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Regulation Recap: The DOL’s Proposed FLSA Regulations, and What’s Next

With the comment period now officially closed, I wanted to summarize the Department of Labor’s Wage & Hour Division’s (WHD) proposal to amend the Fair Labor Standards Act (FLSA) Regulations and, in particular, the regulations governing the “white collar” exemption for executive, administrative, and professional employees.  The Notice of Proposed Rulemaking (“NPRM”) is both straightforward and ominous at the same time, as I will explain below.


As the DOL begins its likely lengthy work to address the voluminous comments it received, here is a summary of the changes in the proposed regulations, a look at what did not change, and next steps for employers looking ahead to the first quarter of 2016.

In short, the WHD’s proposed FLSA regulations are clear on one point: employers with exempt white-collar employees will need to pay them higher minimum salaries, even in some cases for “highly compensated” employees who now only barely clear the current threshold.  Unless the WHD decides to add more to the regulations based on feedback it received on topics like the duties test, everything else in the regulations will stay the same.

The WHD asked for (and, based on my anecdotal analysis, received) extensive comments on the duties test and on whether non-discretionary bonuses will count toward salary level calculations.  When the final regulations take effect, the impact  will be far reaching.  Employers: if you hadn’t started planning already, you need to start now, and plan for the impact in 2016 while you are setting budgets and have time.  Waiting until 2016 could put you under the gun to make changes.

Change #1: Higher Minimum Salaries

To briefly recap, the FLSA generally requires that employers pay employees overtime—at least straight time plus one-half times their “regular rate” of pay for every hour they work in excess of 40 hours in a particular workweek. 29 U.S.C. § 207(a). The FLSA and its enabling regulations published by the DOL exempt certain groups of employees from these overtime requirements. One such group of exemptions, and by far the most common, relates to employees working in jobs that the FLSA describes as executive, administrative, or professional and the propsed regulations call the “EAP” exemptions (also widely referred to as the “white collar” exemptions). 29 U.S.C. § 213(a)(1). In order for employees to fall within the EAP exemptions, they must meet three requirements:

  1. They must perform executive, administrative, or professional duties (the “duties” test);
  2. They must be paid on a salary basis each pay period; and
  3. They must earn at least a specified weekly salary (described in the NPRM as the “salary level” requirement).

Related to the EAP exemptions, the regulations also exempt “highly compensated” employees who “customarily and regularly” perform one of the exempt duties of an administrative, executive or professional employee, but who do not otherwise meet the duties test. 29 C.F.R. § 541.601.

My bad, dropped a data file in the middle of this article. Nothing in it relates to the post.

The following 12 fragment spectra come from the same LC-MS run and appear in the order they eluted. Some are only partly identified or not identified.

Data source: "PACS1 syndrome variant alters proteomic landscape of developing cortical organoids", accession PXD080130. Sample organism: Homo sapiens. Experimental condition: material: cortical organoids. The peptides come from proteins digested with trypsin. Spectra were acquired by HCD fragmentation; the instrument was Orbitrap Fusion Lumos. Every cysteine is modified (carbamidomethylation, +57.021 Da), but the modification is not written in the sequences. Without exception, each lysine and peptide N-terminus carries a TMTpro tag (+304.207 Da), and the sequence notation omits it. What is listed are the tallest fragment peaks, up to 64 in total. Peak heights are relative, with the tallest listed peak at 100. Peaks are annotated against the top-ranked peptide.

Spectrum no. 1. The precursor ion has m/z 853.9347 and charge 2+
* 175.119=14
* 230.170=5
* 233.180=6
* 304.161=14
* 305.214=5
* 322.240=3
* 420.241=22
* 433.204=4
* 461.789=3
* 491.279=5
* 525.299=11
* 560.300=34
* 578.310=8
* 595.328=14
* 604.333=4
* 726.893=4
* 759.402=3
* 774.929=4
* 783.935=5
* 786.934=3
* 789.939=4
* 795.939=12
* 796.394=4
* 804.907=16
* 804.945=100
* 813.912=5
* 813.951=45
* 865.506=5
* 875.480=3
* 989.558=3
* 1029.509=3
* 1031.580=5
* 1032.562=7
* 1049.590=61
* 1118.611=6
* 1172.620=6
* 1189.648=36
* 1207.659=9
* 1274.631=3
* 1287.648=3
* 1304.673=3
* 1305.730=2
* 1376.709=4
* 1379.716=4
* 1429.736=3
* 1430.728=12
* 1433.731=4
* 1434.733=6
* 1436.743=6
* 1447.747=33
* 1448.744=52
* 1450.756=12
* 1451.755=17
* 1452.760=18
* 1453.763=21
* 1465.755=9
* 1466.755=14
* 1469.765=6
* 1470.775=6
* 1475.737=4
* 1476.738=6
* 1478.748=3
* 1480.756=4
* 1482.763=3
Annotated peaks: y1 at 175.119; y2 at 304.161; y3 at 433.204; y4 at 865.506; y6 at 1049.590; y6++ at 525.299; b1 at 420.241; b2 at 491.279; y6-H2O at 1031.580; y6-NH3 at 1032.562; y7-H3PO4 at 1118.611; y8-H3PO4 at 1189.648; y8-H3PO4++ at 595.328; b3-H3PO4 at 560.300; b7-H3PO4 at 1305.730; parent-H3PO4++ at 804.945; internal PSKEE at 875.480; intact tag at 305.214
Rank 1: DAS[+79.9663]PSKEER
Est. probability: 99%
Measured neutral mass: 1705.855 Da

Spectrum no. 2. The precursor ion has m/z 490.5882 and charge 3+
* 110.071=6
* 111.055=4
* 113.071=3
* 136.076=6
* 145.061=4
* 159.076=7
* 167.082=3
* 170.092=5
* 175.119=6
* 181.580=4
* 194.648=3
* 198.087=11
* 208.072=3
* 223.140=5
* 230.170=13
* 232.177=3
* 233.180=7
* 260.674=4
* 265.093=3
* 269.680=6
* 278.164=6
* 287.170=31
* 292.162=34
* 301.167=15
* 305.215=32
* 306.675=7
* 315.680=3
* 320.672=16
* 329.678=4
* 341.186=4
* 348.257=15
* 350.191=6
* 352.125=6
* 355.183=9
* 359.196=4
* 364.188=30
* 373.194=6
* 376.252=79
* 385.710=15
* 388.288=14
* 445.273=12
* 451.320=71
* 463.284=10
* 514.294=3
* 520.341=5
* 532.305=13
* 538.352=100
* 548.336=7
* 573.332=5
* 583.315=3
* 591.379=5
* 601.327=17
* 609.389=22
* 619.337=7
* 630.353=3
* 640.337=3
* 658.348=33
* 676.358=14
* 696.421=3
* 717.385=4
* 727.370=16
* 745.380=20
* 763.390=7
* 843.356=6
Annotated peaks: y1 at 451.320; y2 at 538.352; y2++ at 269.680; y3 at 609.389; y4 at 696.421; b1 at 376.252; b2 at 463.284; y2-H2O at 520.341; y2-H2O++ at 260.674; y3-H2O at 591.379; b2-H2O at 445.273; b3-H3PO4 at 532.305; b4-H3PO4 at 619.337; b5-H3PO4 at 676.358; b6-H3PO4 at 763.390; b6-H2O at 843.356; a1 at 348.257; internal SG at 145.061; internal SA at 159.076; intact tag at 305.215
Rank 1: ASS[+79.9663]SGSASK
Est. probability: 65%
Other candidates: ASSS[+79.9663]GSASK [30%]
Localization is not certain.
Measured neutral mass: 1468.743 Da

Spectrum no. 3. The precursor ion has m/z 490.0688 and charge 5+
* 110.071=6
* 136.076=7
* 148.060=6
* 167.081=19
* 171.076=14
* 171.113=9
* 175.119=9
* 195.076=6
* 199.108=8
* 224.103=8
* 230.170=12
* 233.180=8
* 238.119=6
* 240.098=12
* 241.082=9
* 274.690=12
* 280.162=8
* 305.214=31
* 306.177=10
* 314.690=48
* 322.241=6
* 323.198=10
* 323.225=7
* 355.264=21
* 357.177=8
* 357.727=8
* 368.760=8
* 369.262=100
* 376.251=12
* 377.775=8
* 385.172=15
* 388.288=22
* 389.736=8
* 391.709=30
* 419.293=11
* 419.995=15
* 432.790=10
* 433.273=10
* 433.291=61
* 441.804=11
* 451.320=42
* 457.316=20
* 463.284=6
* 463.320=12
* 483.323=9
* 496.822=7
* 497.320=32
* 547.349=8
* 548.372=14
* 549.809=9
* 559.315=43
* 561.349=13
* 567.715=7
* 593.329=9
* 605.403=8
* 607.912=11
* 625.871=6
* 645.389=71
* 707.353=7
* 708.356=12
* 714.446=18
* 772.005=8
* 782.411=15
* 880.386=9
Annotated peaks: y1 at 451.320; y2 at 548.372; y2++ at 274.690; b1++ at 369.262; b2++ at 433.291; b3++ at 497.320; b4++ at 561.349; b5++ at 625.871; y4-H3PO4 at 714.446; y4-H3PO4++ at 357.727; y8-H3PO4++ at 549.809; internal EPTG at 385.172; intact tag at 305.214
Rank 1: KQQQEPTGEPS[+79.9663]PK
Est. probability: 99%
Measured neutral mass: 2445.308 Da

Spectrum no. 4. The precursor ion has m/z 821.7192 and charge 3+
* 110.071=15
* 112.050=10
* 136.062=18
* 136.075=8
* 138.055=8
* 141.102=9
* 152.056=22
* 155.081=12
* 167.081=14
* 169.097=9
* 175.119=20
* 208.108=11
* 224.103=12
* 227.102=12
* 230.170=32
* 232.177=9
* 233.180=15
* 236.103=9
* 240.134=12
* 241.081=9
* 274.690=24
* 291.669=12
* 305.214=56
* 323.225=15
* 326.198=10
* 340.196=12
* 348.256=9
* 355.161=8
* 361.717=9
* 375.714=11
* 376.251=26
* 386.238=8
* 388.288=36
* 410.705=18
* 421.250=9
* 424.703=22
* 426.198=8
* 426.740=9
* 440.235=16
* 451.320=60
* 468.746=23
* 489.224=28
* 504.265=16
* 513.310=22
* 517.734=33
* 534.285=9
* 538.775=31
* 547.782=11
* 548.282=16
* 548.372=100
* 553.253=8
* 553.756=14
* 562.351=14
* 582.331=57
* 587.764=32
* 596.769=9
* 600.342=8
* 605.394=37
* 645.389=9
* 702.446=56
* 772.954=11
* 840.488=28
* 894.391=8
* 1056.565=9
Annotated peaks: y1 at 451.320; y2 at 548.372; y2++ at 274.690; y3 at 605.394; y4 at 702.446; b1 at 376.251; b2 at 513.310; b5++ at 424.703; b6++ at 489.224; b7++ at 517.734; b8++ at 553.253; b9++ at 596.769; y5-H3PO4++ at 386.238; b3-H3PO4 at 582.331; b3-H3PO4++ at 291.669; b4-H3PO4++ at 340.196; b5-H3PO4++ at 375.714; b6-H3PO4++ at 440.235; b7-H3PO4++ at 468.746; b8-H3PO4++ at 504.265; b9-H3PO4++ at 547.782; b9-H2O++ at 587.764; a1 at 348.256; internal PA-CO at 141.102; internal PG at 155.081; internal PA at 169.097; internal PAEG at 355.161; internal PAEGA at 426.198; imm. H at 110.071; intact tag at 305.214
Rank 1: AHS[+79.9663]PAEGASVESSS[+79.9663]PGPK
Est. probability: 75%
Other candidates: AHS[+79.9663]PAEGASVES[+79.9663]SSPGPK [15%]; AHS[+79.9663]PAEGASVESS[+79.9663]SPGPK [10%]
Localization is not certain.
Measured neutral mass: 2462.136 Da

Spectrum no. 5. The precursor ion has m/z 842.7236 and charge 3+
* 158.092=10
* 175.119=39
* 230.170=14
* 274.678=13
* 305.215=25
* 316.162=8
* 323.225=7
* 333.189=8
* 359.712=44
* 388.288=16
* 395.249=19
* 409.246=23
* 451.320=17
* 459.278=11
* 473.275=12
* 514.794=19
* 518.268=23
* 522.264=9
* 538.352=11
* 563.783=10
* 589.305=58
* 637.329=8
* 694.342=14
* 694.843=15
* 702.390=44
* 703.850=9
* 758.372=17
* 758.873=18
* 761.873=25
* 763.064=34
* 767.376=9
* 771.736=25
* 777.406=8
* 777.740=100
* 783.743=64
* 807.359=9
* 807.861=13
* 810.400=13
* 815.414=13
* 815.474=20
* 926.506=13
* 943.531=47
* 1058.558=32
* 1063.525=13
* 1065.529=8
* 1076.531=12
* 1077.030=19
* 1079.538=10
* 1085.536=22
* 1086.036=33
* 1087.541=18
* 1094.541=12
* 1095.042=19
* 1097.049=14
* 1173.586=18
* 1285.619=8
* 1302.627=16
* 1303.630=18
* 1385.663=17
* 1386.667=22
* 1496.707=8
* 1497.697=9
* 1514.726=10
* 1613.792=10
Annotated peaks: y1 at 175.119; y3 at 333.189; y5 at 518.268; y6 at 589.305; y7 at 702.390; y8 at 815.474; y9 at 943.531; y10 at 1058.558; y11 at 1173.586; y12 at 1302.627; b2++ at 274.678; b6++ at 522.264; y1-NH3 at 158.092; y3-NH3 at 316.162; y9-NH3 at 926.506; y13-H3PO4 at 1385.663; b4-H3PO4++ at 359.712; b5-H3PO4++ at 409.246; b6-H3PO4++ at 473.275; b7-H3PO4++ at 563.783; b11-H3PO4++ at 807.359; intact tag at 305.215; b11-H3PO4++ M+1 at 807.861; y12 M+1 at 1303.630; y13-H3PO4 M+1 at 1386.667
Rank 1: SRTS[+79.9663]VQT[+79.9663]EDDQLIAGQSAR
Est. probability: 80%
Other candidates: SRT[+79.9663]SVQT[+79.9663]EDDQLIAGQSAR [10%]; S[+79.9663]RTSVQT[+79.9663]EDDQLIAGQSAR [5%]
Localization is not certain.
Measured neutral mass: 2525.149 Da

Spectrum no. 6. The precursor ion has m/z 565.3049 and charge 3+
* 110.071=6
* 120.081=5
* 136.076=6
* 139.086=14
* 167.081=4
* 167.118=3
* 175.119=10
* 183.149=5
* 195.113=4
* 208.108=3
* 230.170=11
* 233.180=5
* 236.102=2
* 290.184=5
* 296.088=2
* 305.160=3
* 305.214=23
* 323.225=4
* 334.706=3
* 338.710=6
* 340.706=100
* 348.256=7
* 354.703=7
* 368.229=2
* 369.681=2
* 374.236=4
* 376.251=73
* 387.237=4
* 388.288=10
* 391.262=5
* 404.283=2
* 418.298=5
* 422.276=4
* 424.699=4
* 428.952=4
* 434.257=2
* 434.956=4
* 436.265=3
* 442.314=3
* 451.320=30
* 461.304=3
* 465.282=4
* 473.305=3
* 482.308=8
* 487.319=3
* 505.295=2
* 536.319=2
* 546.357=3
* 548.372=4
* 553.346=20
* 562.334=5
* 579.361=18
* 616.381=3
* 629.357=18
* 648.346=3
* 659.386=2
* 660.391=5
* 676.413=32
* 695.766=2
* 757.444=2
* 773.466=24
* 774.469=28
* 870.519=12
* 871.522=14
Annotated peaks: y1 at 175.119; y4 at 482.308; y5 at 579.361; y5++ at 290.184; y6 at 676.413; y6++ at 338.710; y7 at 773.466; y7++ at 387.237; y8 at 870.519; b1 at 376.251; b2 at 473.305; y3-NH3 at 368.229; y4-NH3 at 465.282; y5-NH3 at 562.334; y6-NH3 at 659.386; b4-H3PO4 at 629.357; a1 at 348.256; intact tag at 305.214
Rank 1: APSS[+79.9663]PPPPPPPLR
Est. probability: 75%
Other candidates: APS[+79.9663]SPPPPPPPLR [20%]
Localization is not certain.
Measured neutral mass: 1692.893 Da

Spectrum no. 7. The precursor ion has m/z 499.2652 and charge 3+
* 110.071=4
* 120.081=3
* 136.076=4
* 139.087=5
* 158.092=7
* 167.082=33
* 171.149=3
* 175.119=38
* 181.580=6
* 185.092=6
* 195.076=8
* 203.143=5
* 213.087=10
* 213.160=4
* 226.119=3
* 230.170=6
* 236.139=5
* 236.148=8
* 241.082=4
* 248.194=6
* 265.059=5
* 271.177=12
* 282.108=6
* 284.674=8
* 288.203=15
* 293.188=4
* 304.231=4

The DOL’s proposed FLSA rules will increase the salary level to the 40th percentile of weekly earnings for full-time salaried workers, based on Bureau of Labor Statistics (BLS) data.  In 2013, the NPRM explains that the salary level would have equaled $921 per week (the equivalent of just a shade less than $48,000 per year).  The DOL projects that the 2016 salary level will increase to approximately $970 per week, or the equivalent of $50,440 per year.  That number might end up just a little bit high, as I’ve noted on Twitter that with CPI numbers coming in lower than expected this year, many indexed minimum wages will not increase in 2016.

More importantly, for the first time in the FLSA’s history, the salary and compensation levels would be indexed to this BLS data and updated annually, without the need to go through further rulemaking.  Think of it as the “Ben Carson Salary Plan” without a starter salary.

Also, eagle-eyed readers will notice that I’m saying “the equivalent” of an annual salary.  That’s important because the FLSA’s salary level is based on weeks, not years.  An employee that makes $50,440 per year but whose salary does not always equal at least $970 per week would not meet the salary level test each week.

Change #2: Higher Minimum Salaries for HCEs

For highly compensated employees (HCEs), the threshold would be set to the annualized value of the 90thpercentile of earnings for full-time salaried workers, or $122,148 annually.

The DOL’s justification

In support of these two changes to the salary level test, the NPRM reaffirms the DOL’s longstanding position “that the salary level is the ‘best single test’ of exempt status.”  As the NPRM explains in detail (285+ pages of preamble, 9 pages of rules), WHD has historically set the salary level based on “a broad set of data on actual wages paid to salaried employees and then set the salary level at an amount slightly lower than might be indicated by the data.”  The DOL’s frequently asked questions released with the NPRM explained that the DOL believes that the 40th percentile level “represents the most appropriate line of demarcation between exempt and nonexempt employees.”  The DOL believes that a higher salary level will better distinguish between those workers who may be properly classified as exempt and those who likely are not, without the need for changes to the duties tests (well, maybe–back to that shortly).  By the Department’s calcuations, “[a]t the 40th percentile of full-time salaried workers, there will be 10.9 million fewer white collar employees for whom employers could be subject to potential litigation regarding whether they meet the duties test for exemption (4.6 million who would be newly entitled to overtime due to the increase in the salary threshold and 6.3 million who previously failed the duties test and would now also fail the salary level test).”